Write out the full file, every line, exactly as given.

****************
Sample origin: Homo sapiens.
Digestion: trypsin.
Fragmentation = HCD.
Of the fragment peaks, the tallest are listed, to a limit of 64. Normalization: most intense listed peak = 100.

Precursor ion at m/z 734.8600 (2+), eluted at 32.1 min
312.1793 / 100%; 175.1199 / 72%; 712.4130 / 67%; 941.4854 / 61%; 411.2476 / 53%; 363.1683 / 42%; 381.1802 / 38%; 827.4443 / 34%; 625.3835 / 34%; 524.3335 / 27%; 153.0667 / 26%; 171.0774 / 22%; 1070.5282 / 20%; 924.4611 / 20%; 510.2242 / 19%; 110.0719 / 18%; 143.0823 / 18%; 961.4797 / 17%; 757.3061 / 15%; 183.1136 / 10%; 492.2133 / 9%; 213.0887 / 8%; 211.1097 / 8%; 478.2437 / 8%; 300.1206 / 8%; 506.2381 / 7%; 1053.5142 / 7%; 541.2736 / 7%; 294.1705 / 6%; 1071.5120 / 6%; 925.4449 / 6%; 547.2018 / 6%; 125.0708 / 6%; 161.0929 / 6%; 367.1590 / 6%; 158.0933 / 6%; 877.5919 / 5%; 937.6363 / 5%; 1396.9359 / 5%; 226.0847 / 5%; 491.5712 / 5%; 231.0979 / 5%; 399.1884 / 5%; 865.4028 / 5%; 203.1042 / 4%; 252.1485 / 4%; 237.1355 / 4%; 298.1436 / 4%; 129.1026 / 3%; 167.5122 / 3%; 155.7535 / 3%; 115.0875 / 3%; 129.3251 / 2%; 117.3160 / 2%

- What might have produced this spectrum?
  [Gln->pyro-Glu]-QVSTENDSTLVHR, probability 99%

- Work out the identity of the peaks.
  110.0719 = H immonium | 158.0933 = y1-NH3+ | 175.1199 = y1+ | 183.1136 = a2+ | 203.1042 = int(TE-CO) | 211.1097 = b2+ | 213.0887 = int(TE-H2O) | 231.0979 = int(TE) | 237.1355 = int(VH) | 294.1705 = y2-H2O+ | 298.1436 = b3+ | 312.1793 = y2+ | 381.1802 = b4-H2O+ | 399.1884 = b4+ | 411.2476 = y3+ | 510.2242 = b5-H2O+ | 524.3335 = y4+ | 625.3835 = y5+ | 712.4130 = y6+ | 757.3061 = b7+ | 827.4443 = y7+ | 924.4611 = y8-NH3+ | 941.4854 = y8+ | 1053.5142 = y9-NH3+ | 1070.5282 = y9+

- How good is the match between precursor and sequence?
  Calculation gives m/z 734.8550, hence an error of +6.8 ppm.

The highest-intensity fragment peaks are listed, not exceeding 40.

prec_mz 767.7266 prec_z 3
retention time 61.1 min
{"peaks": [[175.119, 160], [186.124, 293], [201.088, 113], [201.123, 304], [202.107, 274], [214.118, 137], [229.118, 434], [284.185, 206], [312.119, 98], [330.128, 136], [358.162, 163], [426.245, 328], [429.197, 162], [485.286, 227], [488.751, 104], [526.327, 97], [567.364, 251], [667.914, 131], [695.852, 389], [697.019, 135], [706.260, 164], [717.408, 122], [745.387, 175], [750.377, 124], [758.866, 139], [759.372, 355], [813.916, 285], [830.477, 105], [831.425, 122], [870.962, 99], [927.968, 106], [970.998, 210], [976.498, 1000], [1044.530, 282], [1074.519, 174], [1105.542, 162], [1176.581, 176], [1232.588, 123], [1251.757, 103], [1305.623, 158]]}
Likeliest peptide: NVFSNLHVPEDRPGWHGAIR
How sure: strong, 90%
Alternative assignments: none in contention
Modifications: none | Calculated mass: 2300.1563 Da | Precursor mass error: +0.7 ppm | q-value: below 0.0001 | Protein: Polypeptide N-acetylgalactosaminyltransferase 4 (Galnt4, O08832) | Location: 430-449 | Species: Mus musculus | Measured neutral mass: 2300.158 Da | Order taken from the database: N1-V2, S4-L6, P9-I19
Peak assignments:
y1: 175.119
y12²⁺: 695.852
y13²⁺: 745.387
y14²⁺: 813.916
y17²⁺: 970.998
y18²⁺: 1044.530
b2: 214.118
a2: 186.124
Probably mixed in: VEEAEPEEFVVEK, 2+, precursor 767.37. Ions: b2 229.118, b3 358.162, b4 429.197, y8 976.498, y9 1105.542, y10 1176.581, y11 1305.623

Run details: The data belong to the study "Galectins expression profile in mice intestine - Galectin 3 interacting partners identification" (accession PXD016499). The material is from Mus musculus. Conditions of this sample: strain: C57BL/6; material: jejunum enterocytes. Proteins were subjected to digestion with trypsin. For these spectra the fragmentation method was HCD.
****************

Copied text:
Sample origin: Homo sapiens.
Digestion: trypsin.
Fragmentation = HCD.
Of the fragment peaks, the tallest are listed, to a limit of 64. Normalization: most intense listed peak = 100.

Precursor ion at m/z 734.8600 (2+), eluted at 32.1 min
312.1793 / 100%; 175.1199 / 72%; 712.4130 / 67%; 941.4854 / 61%; 411.2476 / 53%; 363.1683 / 42%; 381.1802 / 38%; 827.4443 / 34%; 625.3835 / 34%; 524.3335 / 27%; 153.0667 / 26%; 171.0774 / 22%; 1070.5282 / 20%; 924.4611 / 20%; 510.2242 / 19%; 110.0719 / 18%; 143.0823 / 18%; 961.4797 / 17%; 757.3061 / 15%; 183.1136 / 10%; 492.2133 / 9%; 213.0887 / 8%; 211.1097 / 8%; 478.2437 / 8%; 300.1206 / 8%; 506.2381 / 7%; 1053.5142 / 7%; 541.2736 / 7%; 294.1705 / 6%; 1071.5120 / 6%; 925.4449 / 6%; 547.2018 / 6%; 125.0708 / 6%; 161.0929 / 6%; 367.1590 / 6%; 158.0933 / 6%; 877.5919 / 5%; 937.6363 / 5%; 1396.9359 / 5%; 226.0847 / 5%; 491.5712 / 5%; 231.0979 / 5%; 399.1884 / 5%; 865.4028 / 5%; 203.1042 / 4%; 252.1485 / 4%; 237.1355 / 4%; 298.1436 / 4%; 129.1026 / 3%; 167.5122 / 3%; 155.7535 / 3%; 115.0875 / 3%; 129.3251 / 2%; 117.3160 / 2%

- What might have produced this spectrum?
  [Gln->pyro-Glu]-QVSTENDSTLVHR, probability 99%

- Work out the identity of the peaks.
  110.0719 = H immonium | 158.0933 = y1-NH3+ | 175.1199 = y1+ | 183.1136 = a2+ | 203.1042 = int(TE-CO) | 211.1097 = b2+ | 213.0887 = int(TE-H2O) | 231.0979 = int(TE) | 237.1355 = int(VH) | 294.1705 = y2-H2O+ | 298.1436 = b3+ | 312.1793 = y2+ | 381.1802 = b4-H2O+ | 399.1884 = b4+ | 411.2476 = y3+ | 510.2242 = b5-H2O+ | 524.3335 = y4+ | 625.3835 = y5+ | 712.4130 = y6+ | 757.3061 = b7+ | 827.4443 = y7+ | 924.4611 = y8-NH3+ | 941.4854 = y8+ | 1053.5142 = y9-NH3+ | 1070.5282 = y9+

- How good is the match between precursor and sequence?
  Calculation gives m/z 734.8550, hence an error of +6.8 ppm.

The highest-intensity fragment peaks are listed, not exceeding 40.

prec_mz 767.7266 prec_z 3
retention time 61.1 min
{"peaks": [[175.119, 160], [186.124, 293], [201.088, 113], [201.123, 304], [202.107, 274], [214.118, 137], [229.118, 434], [284.185, 206], [312.119, 98], [330.128, 136], [358.162, 163], [426.245, 328], [429.197, 162], [485.286, 227], [488.751, 104], [526.327, 97], [567.364, 251], [667.914, 131], [695.852, 389], [697.019, 135], [706.260, 164], [717.408, 122], [745.387, 175], [750.377, 124], [758.866, 139], [759.372, 355], [813.916, 285], [830.477, 105], [831.425, 122], [870.962, 99], [927.968, 106], [970.998, 210], [976.498, 1000], [1044.530, 282], [1074.519, 174], [1105.542, 162], [1176.581, 176], [1232.588, 123], [1251.757, 103], [1305.623, 158]]}
Likeliest peptide: NVFSNLHVPEDRPGWHGAIR
How sure: strong, 90%
Alternative assignments: none in contention
Modifications: none | Calculated mass: 2300.1563 Da | Precursor mass error: +0.7 ppm | q-value: below 0.0001 | Protein: Polypeptide N-acetylgalactosaminyltransferase 4 (Galnt4, O08832) | Location: 430-449 | Species: Mus musculus | Measured neutral mass: 2300.158 Da | Order taken from the database: N1-V2, S4-L6, P9-I19
Peak assignments:
y1: 175.119
y12²⁺: 695.852
y13²⁺: 745.387
y14²⁺: 813.916
y17²⁺: 970.998
y18²⁺: 1044.530
b2: 214.118
a2: 186.124
Probably mixed in: VEEAEPEEFVVEK, 2+, precursor 767.37. Ions: b2 229.118, b3 358.162, b4 429.197, y8 976.498, y9 1105.542, y10 1176.581, y11 1305.623

Run details: The data belong to the study "Galectins expression profile in mice intestine - Galectin 3 interacting partners identification" (accession PXD016499). The material is from Mus musculus. Conditions of this sample: strain: C57BL/6; material: jejunum enterocytes. Proteins were subjected to digestion with trypsin. For these spectra the fragmentation method was HCD.